Free Press Journal

Krishna Verma: Taking the baton of Malvi folk art forms forward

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Ujjain: Given the present times, being connected with roots is next to Godliness as it is gifted to us by our predecessors. It is paramount, more so when people are blissfully oblivious to our rich and age-old traditions and customs. However, a woman, Krishna Verma, has been working steadfastly for past 40 to 45 years to restore the glorious past of ‘Malavi folk art forms’. Free Press caught up with her in order to get a deeper insight into her mission.

Beginning from scratch, she detailed about her fascination about folk arts of Malva “My passion for Malvi folk art dates back to my childhood days when I was a 5-year-old. My grandmother Rambha Bai used to teach me to draw “Sanja” and “Maandna”. These are basically traditional drawings and sketches which are made from cow-dung, flower petals and various colours on walls and floors on special occasions and festivities in many households of Malva region. It is officially called ‘Rupankar kala’ and recognized as a genuine and authentic art form at national level”.

Elaborating further she continued “I would often accompany my grandmother and learn these art forms because as a child it was sheer joy for me.Today, when I reflect, I realize the significance of her teachings. I feel truly blessed andempowered to carry it forward to younger generations”.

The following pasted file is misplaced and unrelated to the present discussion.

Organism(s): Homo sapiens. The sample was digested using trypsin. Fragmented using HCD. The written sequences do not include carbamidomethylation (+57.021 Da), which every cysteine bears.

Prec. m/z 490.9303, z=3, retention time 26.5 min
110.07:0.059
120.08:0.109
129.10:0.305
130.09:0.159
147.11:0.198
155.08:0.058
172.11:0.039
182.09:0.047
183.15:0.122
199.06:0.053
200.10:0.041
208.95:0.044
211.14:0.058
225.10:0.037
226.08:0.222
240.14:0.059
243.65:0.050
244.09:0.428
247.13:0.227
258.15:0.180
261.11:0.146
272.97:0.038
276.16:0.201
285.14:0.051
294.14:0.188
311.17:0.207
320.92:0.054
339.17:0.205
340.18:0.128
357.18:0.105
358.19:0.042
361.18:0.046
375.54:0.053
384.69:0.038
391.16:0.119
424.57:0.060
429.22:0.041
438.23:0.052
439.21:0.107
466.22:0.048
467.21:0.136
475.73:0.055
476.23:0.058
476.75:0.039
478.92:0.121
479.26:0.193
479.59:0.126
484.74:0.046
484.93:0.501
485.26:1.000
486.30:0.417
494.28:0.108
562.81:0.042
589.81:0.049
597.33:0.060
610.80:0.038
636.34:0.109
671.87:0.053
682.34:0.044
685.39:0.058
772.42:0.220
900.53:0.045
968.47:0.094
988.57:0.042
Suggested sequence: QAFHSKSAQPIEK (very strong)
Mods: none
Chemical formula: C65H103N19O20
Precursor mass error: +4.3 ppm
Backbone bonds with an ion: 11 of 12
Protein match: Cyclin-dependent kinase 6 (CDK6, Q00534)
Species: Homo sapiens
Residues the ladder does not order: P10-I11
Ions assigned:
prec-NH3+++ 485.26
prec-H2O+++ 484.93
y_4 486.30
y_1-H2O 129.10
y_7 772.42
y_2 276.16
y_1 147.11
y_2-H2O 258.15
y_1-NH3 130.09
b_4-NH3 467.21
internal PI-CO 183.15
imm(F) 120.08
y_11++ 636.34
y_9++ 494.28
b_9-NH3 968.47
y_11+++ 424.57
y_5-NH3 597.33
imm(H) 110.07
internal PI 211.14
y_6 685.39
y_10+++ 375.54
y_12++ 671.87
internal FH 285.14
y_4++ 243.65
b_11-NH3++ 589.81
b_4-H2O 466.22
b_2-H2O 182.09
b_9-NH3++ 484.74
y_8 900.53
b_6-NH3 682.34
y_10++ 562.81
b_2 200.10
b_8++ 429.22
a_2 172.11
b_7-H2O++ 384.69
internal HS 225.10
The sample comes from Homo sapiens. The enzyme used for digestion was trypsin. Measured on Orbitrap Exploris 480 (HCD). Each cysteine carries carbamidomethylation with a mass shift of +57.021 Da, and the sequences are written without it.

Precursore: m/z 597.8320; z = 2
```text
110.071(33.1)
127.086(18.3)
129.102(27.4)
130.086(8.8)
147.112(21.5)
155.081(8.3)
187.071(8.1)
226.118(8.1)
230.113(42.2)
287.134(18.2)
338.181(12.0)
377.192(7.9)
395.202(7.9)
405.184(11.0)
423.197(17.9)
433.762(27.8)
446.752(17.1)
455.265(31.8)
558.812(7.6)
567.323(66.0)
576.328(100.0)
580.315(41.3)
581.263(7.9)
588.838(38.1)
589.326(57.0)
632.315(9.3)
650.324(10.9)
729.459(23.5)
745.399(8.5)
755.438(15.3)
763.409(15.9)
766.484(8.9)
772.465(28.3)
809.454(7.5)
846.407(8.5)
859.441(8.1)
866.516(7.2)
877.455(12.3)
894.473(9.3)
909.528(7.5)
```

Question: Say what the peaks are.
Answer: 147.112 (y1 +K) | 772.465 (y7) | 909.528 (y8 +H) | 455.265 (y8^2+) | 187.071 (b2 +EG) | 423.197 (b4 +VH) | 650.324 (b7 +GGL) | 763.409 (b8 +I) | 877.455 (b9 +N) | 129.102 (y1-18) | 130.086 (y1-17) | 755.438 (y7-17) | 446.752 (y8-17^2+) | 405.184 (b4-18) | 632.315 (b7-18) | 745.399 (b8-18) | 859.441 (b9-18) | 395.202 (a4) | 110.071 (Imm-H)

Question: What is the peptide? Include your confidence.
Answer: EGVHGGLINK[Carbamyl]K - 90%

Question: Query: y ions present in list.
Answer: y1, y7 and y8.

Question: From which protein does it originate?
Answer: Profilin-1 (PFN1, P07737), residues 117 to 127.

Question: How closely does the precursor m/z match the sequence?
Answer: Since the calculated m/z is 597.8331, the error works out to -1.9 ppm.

Giving us the bird’s eye view of various art forms belonging to Malva region, she chuckled “My father, late ‘Siddheshwar Sen’ was my Guru and chief of the ‘Maanch’ Clan. Back in 1956, he laid the foundation ofthe‘Maanch Gharana’ to provide an identity to this erstwhile genre. Recognising his contribution and services, he was conferred with the ‘ Rashtrapati Award ” among other awards. Though, he never forced me to learn these forms, he would always wanted me to accompany him, perhaps he wanted to teach me that way”.

Krishna further elaborated “Maanchis basically an amalgamation of various Malvi art forms, in which many traditional folk arts like Malvi dances, songs and conversations are carried out. It is similar, on the lines of ‘Khayal’ and ‘Bhavai’ genre of Rajasthan and Gujrat respectively. These are generally performed to celebrate the festivity at various house-holds in Malva region”.

Enquiring further as to how she plans to spread awareness among youth about this art form Verma said “We strive todisseminate the knowledge and awareness among the youth and ordinary masses through our organisation “ Malav Lok Kala Kendra”. In our organization we have about fifty artists,primarily girls of different villages. We have around dozen centers in various villages also. Throughout the year, we organize many acts and eventswherein we exhibit folk arts and culture of Malva. We have not restricted ourselves to only Malva region; in fact we have spread our wings to national and international levels. To date,our artists have given around 2500 performances across the various national platforms. Besides this, with our organistion’s patronage around 10,000 artists have undergone training for drawing ‘Maandne’, ‘Sanja’, and various other ‘Malvi folk dance’ and “Maanch folkdance’.”

Exhorting Ujjainites and habitants of Malva region to work towards collectively for restoring the old glory of art forms she said “I was blessed as I got my guru in the form of my father. He passed the baton to me. Similarly, I have also initiated my daughter-in-law for teaching her these art forms. Now, she is entrusted with the responsibility of taking it forward to the next generations. I would also like to point out that younger generation must be cautious of ‘treasure of pearls’ left behind by our ancestors and forefathers because it is our identity. If we fail to save ourselves from losing it, we will be lost.”